Climate Corner: Easy to ignore big picture

Sep 10, 2022

Aaron Dunbar

A man opens a newspaper and reads the headline: “Climate endgame: Risk of human extinction ‘dangerously underexplored.’”

He reads a paragraph into the story before folding the paper and skipping to the next article below the fold.

“Scientists Say It’s ‘Fatally Foolish’ To Not Study Catastrophic Climate Outcomes,” it begins.

He unfolds the paper and scans the headlines, before turning each page in disgust.

“Major sea-level rise caused by melting of Greenland ice cap is ‘now inevitable’”

“Revealed: How climate breakdown is supercharging toll of extreme weather”

“Climate impacts have worsened vast range of human diseases”

“The Arctic is heating up nearly four times faster than the whole planet, study finds”

“U.S. Sets Record for High Overnight Temperatures in July, Giving Little Relief to Hot Days”

“Climate Crisis Is Killing Off Key Insects and Spreading Insect-Borne Diseases”

“Antarctica’s Ice Shelves Could be Melting Faster than We Thought”

At last the man can’t stand it. He snaps the paper shut and wads it into a pile in his lap, eventually tossing it into the garbage.

He steps onto his front porch into the dreary grayness of a new day. He reads his front porch thermometer, then straightens up with a triumphant smile on his face. The temperature has gone down nearly 20 degrees overnight, and the day is unseasonably cold.

“Ha!” he exclaims. “Where’s you’re global warming now, liberals?!”

The scenario I’ve described is obviously a composite, but every headline is real, as is the man and his reaction to them.

A study in “Organizational Behavior and Human Decision Processes” has found humans are often more inclined to rely on anecdotal, non-scientific/fact-based evidence, particularly in situations involving stressful and/or highly emotional circumstances.

It makes sense, to a degree, that we might be designed to process information this way. Throughout the majority of our existence, we’ve had no particular reason or incentive to take the entire world or any scientific body of evidence into consideration. Until the last few hundred years or so, we really haven’t had the ability to consider how our actions might impact someone living on the other side of the world, or how events around the globe might have a deep and unexpected impact on our own lives.

We’ve gotten through life by reacting to what was happening in our immediate surroundings, without having to take the abstract behemoth of a wider world into consideration. It isn’t surprising, then, that we in our isolated little pockets of existence should struggle to comprehend the hydra-like tangle of global complexities that is the anthropogenic climate crisis.

A few weeks ago I happened across a letter to the editor in another newspaper, which essentially made the argument: “If sea levels are really rising like the climate people all say, then how come when I watch Wheel of Fortune they give away all these prize getaway packages to beautiful islands, when they should all be under water by now?”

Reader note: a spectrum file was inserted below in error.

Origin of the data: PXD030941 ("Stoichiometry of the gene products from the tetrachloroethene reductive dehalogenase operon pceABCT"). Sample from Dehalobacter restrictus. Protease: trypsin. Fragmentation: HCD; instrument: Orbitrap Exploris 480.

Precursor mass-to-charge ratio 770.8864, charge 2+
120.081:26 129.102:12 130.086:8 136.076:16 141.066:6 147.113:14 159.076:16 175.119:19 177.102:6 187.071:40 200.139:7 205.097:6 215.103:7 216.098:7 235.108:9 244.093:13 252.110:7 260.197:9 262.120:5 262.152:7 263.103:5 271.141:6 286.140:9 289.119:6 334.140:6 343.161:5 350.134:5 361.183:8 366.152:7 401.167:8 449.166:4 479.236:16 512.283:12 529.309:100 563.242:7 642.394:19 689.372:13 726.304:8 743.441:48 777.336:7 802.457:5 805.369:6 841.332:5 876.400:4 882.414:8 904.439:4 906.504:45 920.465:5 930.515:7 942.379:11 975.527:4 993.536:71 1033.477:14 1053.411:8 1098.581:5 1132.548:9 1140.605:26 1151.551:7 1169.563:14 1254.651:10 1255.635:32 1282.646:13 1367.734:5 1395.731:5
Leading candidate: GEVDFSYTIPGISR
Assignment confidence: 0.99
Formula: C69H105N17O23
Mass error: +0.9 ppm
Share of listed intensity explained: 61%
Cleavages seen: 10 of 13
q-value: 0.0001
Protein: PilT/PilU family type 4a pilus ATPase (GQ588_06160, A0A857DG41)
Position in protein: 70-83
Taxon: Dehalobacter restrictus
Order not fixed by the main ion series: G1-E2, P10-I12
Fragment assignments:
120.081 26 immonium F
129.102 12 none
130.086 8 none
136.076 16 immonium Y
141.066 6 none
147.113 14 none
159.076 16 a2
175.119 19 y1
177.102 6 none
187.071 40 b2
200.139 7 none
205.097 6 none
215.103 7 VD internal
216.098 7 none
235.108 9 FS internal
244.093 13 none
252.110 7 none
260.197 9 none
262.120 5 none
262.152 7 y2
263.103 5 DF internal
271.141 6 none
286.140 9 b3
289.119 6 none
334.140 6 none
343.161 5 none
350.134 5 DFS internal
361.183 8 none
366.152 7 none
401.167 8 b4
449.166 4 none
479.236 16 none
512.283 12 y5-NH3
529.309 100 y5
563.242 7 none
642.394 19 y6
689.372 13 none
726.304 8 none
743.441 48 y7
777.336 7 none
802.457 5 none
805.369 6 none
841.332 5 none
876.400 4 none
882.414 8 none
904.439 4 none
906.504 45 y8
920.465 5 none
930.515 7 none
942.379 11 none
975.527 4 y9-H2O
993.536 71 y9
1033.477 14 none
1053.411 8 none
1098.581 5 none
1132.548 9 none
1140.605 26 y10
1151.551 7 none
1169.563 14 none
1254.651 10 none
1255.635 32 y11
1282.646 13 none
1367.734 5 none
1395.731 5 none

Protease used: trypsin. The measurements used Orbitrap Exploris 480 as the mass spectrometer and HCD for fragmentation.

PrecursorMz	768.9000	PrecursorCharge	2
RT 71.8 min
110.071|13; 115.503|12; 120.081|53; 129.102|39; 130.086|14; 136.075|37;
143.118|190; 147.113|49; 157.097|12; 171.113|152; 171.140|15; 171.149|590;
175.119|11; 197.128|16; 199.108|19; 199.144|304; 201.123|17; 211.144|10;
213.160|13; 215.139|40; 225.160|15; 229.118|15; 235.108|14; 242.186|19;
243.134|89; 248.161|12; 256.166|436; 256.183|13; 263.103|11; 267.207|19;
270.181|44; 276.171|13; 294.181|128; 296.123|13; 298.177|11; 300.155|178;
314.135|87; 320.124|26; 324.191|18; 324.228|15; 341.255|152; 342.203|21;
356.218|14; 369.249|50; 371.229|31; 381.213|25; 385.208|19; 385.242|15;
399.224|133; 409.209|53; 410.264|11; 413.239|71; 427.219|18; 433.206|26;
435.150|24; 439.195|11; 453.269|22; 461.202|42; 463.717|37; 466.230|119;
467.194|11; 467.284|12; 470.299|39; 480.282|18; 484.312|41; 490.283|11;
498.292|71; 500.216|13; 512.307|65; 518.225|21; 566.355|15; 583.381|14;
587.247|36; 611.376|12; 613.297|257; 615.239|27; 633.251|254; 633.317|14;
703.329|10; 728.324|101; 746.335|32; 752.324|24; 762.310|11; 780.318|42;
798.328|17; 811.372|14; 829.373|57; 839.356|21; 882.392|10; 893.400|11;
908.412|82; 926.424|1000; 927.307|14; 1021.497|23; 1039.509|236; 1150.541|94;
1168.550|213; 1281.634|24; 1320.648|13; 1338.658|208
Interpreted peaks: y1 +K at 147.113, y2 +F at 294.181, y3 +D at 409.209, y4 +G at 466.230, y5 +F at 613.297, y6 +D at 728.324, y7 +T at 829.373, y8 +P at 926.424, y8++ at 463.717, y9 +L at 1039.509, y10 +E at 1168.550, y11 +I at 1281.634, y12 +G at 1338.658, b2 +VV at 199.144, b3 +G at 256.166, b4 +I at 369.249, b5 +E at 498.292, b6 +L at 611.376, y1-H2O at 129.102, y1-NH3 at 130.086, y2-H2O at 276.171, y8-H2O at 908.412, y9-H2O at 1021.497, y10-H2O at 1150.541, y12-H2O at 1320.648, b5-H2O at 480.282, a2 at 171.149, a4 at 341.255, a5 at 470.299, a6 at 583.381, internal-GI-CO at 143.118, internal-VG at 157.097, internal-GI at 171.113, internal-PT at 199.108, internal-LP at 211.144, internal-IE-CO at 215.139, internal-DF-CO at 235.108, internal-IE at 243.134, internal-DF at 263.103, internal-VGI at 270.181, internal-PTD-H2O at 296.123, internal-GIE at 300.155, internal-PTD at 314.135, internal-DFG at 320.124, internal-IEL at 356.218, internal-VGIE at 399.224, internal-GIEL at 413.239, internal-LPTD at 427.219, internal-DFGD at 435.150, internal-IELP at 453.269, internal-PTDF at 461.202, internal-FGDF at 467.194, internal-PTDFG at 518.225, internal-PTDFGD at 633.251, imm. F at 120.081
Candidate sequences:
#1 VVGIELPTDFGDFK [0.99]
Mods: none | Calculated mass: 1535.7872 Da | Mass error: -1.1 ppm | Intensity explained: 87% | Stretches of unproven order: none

The question is so absurd I’m not going to bother with addressing it, but I feel it perfectly encapsulates the idea I’ve been describing. This person may be completely unaffected by the 99% of scientific papers agreeing about the dangers of the anthropogenic climate crisis, but this small window into the wider world, which has likely been beamed into their home every weekday evening since the 1980s, is enough to nullify the threat of one of the greatest crises ever faced by humanity. They simply trust what they know.

It isn’t hard to understand why an average person might feel an unseasonably cold day in their neighborhood is evidence against global warming. Or why they feel deadly famines in a part of the world they’ve never heard of have nothing to do with them. Or why, as in a case like Kentucky’s deadly summer flooding, even those climate catastrophes which directly harm us and our immediate neighbors don’t necessarily correlate with global warming.

At the end of the day, we’re simply better at understanding things that are close to home. The mind-bending complexity of the climate crisis, coupled with the well documented, decades-long efforts of the fossil fuel industry to obfuscate the truth and spread misinformation, can make it seem easier to shut it out of our minds and deny there’s a threat.

But it IS a threat that grows larger and closer to our doorstep each day. For far too many, the threat has already arrived. And it is critical we begin to challenge how we think about the world around us, and learn how to engage directly with the facts of the climate crisis, however difficult or inconvenient. Only then can we take the steps needed to overcome the many challenges ahead and have some hope of surviving this crisis, together.


Aaron Dunbar is a member of Mid-Ohio Valley Climate Action.